First evidence of asymmetric cost pass-through of EU emissions allowances: Examining wholesale electricity prices in Germany
We test the hypothesis that rising prices of emission allowances have a stronger impact on wholesale electricity prices than falling prices (asymmetric cost pass-through). Using an autoregressive distributed lag model, we confirm this hypothesis for the German market.
If you experience problems downloading a file, check if you have the proper application to view it first. In case of further problems read the IDEAS help page. Note that these files are not on the IDEAS site. Please be patient as the files may be large.
As the access to this document is restricted, you may want to look for a different version under "Related research" (further below) or search for a different version of it.
References listed on IDEAS
Please report citation or reference errors to , or , if you are the registered author of the cited work, log in to your RePEc Author Service profile, click on "citations" and make appropriate adjustments.:
- Meyer, Jochen & von Cramon-Taubadel, Stephan, 2002.
"Asymmetric Price Transmission: A Survey,"
2002 International Congress, August 28-31, 2002, Zaragoza, Spain
24822, European Association of Agricultural Economists.
- Matteo Manera & Giliola Frey, 2005.
"Econometric Models of Asymmetric Price Transmission,"
2005.100, Fondazione Eni Enrico Mattei.
- Giliola Frey & Matteo Manera, 2007. "Econometric Models Of Asymmetric Price Transmission," Journal of Economic Surveys, Wiley Blackwell, vol. 21(2), pages 349-415, 04.
- Kaufmann, Robert K. & Laskowski, Cheryl, 2005. "Causes for an asymmetric relation between the price of crude oil and refined petroleum products," Energy Policy, Elsevier, vol. 33(12), pages 1587-1596, August.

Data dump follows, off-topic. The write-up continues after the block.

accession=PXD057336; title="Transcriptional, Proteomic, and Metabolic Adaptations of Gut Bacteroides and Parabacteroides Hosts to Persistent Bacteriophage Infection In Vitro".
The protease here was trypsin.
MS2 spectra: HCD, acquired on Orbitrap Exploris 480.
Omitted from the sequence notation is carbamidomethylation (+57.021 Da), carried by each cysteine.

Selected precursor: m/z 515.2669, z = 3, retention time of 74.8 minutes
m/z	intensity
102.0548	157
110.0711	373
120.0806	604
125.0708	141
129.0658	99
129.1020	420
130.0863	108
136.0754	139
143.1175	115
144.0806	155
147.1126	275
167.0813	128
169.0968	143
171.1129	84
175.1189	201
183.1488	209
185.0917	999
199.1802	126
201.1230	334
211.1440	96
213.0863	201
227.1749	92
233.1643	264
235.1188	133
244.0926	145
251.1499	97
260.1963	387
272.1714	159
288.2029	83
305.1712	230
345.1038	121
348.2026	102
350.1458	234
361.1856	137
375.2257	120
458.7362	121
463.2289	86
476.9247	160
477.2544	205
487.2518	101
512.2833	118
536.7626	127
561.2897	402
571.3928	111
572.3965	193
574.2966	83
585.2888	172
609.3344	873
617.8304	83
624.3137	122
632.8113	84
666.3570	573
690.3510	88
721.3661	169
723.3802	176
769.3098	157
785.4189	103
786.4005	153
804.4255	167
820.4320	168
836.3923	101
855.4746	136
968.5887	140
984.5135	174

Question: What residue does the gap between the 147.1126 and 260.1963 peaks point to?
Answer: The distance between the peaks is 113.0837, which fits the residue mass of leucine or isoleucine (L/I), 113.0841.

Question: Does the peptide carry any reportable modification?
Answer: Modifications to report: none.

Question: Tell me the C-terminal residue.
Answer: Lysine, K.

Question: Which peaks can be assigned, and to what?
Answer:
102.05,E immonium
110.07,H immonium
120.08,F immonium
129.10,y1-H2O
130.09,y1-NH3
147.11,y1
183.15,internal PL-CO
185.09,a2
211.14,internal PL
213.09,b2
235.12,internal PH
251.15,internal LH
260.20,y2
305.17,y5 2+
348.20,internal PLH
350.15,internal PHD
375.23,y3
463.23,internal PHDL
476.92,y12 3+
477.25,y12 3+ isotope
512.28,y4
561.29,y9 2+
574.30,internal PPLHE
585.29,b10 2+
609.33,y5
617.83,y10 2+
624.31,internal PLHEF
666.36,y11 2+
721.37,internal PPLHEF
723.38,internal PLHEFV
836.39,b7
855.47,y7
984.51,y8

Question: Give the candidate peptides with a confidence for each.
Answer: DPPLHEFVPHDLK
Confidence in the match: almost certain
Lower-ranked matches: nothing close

- Sam Peltzman, 2000.
"Prices Rise Faster than They Fall,"
Journal of Political Economy,
University of Chicago Press, vol. 108(3), pages 466-502, June.
- Sam Peltzman, 1998. "Prices Rise Faster Than They Fall," University of Chicago - George G. Stigler Center for Study of Economy and State 142, Chicago - Center for Study of Economy and State.
- Jos Sijm & Karsten Neuhoff & Yihsu Chen, 2006.
"CO 2 cost pass-through and windfall profits in the power sector,"
Taylor & Francis Journals, vol. 6(1), pages 49-72, January.
- Sijm, J. & Neuhoff, K. & Chen, Y., 2006. "CO2 cost pass through and windfall profits in the power sector," Cambridge Working Papers in Economics 0639, Faculty of Economics, University of Cambridge.
- Severin Borenstein & A. Colin Cameron, 1992.
"Do Gasoline Prices Respond Asymmetrically to Crude Oil Price Changes?,"
NBER Working Papers
4138, National Bureau of Economic Research, Inc.
- Severin Borenstein & A. Colin Cameron & Richard Gilbert, 1997. "Do Gasoline Prices Respond Asymmetrically to Crude Oil Price Changes?," The Quarterly Journal of Economics, Oxford University Press, vol. 112(1), pages 305-339.
- Nathan S. Balke & Stephen P. A. Brown & Mine Yücel, 1998. "Crude oil and gasoline prices: an asymmetric relationship?," Economic and Financial Policy Review, Federal Reserve Bank of Dallas, issue Q 1, pages 2-11.
When requesting a correction, please mention this item's handle: RePEc:eee:ecolet:v:99:y:2008:i:3:p:465-469. See general information about how to correct material in RePEc.
For technical questions regarding this item, or to correct its authors, title, abstract, bibliographic or download information, contact: (Shamier, Wendy)
If you have authored this item and are not yet registered with RePEc, we encourage you to do it here. This allows to link your profile to this item. It also allows you to accept potential citations to this item that we are uncertain about.
If references are entirely missing, you can add them using this form.
If the full references list an item that is present in RePEc, but the system did not link to it, you can help with this form.
If you know of missing items citing this one, you can help us creating those links by adding the relevant references in the same way as above, for each refering item. If you are a registered author of this item, you may also want to check the "citations" tab in your profile, as there may be some citations waiting for confirmation.
Please note that corrections may take a couple of weeks to filter through the various RePEc services.